Dave Bautista also does a nice job giving depth to a potentially one-dimensional character. Bautista plays Drax the Destroyer, a man who seeks revenge against Ronan the Accuser (Lee Pace) for murdering his family, but surprisingly delivers some of the film’s funniest and most touching moments. Then there’s the bounty hunting duo of Rocket (voiced by Bradley Cooper) and Groot (voiced by Vin Diesel). Rocket has a perpetual chip on his shoulder and is angry at the world, yet he’s the brains of the group and has the best one-liners in the film. I really liked how Cooper gave Rocket a unique voice, and as a result, sounded nothing like the actor’s real voice. I didn’t want to go through the entire film thinking of that guy from “The Hangover” whenever Rocket spoke. Diesel only has three words to say the entire film – “I am Groot,” but delivers each three-word sentence with just the right emotion so that you can tell what he’s saying even his words don’t tell you the story.

gog2I knew absolutely nothing about director and writer James Gunn prior to this film, but he instantly becomes a major Hollywood player with “Guardians of the Galaxy.” His ability to perfectly mix together sci-fi, drama, comedy, action and emotion is very impressive given that this is his first major studio film. But most importantly, he knows how to incorporate the fun element. Comic book movies nowadays tend to take themselves a bit seriously, but Gunn brings such a refreshingly light tone to “Guardians of the Galaxy.” He’s also quite adept at pacing and choreographing action scenes, balancing them with the right amount of suspense and emotion. There are so many scenes that stand out after the first viewing that I can’t wait to see the film again to relive those moments.

If “Guardians of the Galaxy” does have a weakness, it’s that the villain isn’t memorable. Unfortunately, this is not unusual for Marvel films as the villains tend to serve more as plot devices rather than a nemesis to the heroes. Ronan the Accuser is fine as the power hungry cosmic warlord, but nothing about his character particularly stands out.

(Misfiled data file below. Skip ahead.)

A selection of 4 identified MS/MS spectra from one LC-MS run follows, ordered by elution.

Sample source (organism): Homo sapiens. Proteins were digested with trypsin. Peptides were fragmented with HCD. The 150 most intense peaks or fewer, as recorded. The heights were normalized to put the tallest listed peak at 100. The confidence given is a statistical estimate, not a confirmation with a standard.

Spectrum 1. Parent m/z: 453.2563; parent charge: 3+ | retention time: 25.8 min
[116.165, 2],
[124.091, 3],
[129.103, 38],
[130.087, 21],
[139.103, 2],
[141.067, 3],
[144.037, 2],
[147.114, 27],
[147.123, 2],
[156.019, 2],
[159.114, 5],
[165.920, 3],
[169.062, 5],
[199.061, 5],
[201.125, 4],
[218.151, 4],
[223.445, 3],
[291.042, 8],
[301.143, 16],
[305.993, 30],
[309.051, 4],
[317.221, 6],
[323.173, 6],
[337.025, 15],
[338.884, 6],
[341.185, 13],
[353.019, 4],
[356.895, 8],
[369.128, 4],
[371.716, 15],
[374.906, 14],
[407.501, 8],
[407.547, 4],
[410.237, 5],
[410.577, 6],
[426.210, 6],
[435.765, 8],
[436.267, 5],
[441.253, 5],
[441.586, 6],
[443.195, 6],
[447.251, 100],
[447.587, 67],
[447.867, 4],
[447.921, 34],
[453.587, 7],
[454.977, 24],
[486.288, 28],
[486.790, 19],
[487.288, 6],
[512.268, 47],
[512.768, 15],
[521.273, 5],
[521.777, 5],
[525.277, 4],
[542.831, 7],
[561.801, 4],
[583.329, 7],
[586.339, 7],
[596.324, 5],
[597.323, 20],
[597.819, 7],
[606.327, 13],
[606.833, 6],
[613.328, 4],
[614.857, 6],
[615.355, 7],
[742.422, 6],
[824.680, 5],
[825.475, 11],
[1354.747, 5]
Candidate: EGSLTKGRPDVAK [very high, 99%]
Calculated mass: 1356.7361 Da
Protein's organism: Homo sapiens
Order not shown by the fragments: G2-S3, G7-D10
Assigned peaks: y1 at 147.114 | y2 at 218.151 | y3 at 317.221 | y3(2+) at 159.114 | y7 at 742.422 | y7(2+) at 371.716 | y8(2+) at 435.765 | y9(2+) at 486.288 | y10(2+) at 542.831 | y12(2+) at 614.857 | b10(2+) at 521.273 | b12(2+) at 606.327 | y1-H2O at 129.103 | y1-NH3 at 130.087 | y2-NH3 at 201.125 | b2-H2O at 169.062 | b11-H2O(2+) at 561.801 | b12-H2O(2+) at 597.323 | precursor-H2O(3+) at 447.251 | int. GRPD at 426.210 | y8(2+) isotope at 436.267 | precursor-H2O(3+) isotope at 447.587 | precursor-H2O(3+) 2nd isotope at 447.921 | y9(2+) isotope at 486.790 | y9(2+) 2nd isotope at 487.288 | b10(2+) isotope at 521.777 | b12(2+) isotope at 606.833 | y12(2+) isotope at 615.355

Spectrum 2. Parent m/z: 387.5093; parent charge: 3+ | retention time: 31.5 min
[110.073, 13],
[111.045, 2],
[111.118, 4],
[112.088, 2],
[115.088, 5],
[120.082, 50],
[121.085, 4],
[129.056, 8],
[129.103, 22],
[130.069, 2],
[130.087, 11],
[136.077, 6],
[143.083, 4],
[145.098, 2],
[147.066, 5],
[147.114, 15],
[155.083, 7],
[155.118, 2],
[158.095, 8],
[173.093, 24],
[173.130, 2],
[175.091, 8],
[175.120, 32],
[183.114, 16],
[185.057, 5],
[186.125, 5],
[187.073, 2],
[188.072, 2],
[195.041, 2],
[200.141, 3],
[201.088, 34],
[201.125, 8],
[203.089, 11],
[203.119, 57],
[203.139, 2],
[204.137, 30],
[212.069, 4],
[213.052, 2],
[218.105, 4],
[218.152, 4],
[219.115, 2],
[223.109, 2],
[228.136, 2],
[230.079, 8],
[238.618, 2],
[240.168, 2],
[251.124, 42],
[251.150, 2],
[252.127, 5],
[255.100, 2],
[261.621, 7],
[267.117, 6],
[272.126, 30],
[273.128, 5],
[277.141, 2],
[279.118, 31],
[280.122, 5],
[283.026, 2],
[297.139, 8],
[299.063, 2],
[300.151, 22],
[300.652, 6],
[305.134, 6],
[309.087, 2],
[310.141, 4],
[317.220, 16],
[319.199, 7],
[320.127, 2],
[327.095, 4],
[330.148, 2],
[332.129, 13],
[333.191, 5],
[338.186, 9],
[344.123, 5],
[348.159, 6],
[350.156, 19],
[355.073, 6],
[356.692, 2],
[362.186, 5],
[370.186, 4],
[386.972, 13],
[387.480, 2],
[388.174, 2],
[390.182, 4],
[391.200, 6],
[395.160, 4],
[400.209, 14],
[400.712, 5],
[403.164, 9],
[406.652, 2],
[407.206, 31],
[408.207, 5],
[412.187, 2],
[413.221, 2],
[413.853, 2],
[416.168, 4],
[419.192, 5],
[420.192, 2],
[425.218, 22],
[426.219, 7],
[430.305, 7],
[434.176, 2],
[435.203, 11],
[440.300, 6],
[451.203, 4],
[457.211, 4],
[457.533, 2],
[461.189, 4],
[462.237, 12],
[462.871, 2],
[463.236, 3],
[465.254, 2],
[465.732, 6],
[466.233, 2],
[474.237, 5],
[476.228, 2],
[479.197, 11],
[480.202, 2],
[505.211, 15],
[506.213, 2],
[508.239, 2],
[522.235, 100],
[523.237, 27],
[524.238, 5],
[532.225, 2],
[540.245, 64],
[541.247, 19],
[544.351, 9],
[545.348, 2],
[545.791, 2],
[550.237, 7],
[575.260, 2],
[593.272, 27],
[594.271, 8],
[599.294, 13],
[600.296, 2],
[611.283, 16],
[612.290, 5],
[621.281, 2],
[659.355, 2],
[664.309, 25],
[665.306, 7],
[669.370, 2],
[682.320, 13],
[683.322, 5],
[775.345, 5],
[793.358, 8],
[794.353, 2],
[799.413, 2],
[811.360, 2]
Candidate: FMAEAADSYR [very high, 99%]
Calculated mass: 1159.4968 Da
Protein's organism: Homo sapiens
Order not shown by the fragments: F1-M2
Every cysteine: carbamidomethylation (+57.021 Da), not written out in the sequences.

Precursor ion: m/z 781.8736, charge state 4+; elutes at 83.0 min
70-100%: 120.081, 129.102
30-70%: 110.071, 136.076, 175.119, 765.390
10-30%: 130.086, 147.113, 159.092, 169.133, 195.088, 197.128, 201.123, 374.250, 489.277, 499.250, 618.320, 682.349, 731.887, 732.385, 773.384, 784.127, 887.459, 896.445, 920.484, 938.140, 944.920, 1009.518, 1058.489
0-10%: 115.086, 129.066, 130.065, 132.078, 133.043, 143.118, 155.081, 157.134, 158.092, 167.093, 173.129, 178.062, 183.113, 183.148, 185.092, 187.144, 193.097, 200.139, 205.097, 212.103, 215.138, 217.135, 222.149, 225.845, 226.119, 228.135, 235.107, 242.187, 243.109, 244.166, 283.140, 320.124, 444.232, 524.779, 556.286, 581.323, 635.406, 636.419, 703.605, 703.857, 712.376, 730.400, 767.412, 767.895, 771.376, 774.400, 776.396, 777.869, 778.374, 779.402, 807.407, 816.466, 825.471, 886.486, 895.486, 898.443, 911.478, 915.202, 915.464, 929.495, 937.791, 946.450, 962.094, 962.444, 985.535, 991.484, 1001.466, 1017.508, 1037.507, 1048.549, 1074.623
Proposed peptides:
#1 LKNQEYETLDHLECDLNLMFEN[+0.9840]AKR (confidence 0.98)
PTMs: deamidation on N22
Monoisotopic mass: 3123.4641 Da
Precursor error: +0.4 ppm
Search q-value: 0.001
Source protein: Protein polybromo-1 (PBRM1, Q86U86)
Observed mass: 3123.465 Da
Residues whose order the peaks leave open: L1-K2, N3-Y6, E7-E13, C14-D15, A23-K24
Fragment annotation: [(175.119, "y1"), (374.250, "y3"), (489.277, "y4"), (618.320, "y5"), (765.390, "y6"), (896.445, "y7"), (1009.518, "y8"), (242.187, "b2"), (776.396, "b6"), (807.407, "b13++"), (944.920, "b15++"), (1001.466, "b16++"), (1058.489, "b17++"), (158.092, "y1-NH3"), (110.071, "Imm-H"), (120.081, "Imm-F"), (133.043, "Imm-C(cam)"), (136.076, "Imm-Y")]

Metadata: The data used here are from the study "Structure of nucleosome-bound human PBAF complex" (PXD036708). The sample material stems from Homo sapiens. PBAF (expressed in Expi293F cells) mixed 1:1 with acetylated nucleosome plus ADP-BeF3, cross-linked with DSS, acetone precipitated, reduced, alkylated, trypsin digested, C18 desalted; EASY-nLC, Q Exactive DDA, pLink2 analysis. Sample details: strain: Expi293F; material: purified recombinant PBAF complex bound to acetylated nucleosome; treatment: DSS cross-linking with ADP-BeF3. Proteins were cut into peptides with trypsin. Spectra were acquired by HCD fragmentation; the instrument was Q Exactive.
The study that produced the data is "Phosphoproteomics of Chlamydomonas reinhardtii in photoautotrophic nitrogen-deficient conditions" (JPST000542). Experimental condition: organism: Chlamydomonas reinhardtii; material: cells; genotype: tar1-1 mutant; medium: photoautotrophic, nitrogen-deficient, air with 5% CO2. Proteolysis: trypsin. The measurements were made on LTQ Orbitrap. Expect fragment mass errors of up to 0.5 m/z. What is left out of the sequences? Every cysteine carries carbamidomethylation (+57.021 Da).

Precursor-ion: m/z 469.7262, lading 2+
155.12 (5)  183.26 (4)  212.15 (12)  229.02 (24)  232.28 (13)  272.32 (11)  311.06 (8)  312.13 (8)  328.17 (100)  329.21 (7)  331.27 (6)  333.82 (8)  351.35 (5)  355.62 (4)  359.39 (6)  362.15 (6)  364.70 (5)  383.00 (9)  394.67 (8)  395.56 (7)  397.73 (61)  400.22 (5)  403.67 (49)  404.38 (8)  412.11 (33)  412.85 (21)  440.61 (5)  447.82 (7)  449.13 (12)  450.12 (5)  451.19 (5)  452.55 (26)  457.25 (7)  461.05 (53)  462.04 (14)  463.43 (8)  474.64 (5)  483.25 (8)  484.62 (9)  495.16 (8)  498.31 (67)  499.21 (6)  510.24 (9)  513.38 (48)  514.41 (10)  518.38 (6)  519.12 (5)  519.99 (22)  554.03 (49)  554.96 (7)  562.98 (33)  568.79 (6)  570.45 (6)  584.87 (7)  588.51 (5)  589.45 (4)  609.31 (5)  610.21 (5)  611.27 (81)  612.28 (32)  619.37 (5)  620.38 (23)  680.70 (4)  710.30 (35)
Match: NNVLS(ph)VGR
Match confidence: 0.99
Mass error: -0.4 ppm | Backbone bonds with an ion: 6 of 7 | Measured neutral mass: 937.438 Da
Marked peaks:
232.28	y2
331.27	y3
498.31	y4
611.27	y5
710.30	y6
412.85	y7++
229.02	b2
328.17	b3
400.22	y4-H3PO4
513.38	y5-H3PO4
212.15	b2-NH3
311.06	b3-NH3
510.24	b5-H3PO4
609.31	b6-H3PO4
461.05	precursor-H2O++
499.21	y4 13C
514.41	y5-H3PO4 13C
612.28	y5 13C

Despite that, “Guardians of the Galaxy” is a fantastic film that has already established a spot as one of the best films of the year. Now, when is that Guardians and Avengers crossover going to happen?


Wave bye to sign waving

“Beep beep!”

“Alright! That’s another vote for my candidate!”

I can only assume that it’s this kind of outdated thinking that drives political candidates and their supporters to clutter up sidewalks and intersections all over the island during election season. Like it or not, roadside sign waving is part of Hawaii’s election culture.

touseBut when I see candidates and their supporters on the streets waving at me, frantically trying to draw my attention so I might acknowledge them with a shaka or a honk of my horn, the first thing I think of is how distracting they can be to drivers and pedestrians. Not only do sign wavers clutter up our sidewalks and force pedestrians to walk around them, but they often also stand perilously close to the road and could cause confusion to drivers looking out for traffic signs or pedestrians. The only good thing is the next time I get a ticket for running a red light at a busy intersection during rush hour, I know which candidate’s office to ask to pay my fine.

Isn’t a candidate’s time better spent doing their current job rather than trying to win their next job? Especially if they’re an incumbent, I’d much rather have them in their office earning my tax dollars than waving hi to me on the roads. In fact, a politician is more likely to get my vote if they don’t participate in sign waving.

The whole practice of sign waving screams of obsolescence. It might have been an effective back in the days of TVs with only three basic channels and before the creation of the Internet, but with all the social media tools available now, there really is no reason to stand out on the road waving to drivers. I understand that its intent is to achieve name recognition the voters so that they’ll remember the candidate on election day, but if people truly are voting based on which candidate gave them a friendly smile and shaka instead of their stances on the issues, I don’t think those people should be voting in the first place.

I actually have been a sign waver in the past, but only when strongly encouraged to do so by an employer with substantial financial interest in a certain candidate. I did so begrudgingly and hated every minute of it as I tried to fake a smile at drivers who mostly just wanted to get to home as soon as possible without having to send a half-hearted greeting my way. Now, when I see sign wavers, I keep my eyes on the road (as every driver should anyway) and ignore them, hoping to get past them as quickly as possible.

I understand that we have a need to hold on to old-time local customs. They keep us grounded and provide a nostalgic link to the past. Honolulu has become a major metropolis and those who don’t consider that to be progress are desperately trying to hold on to any down-home type traditions they can. But it’s time that this small-town folksy tradition is laid to rest.

The truth is, these candidates aren’t much different than their evening counterparts standing on street corners. Their wardrobes may be different, but whether they’re wearing aloha attire or mini-skirts and pumps, they’re all pimping themselves out and desperately seeking your attention. If I had my way, I’d get rid of them all.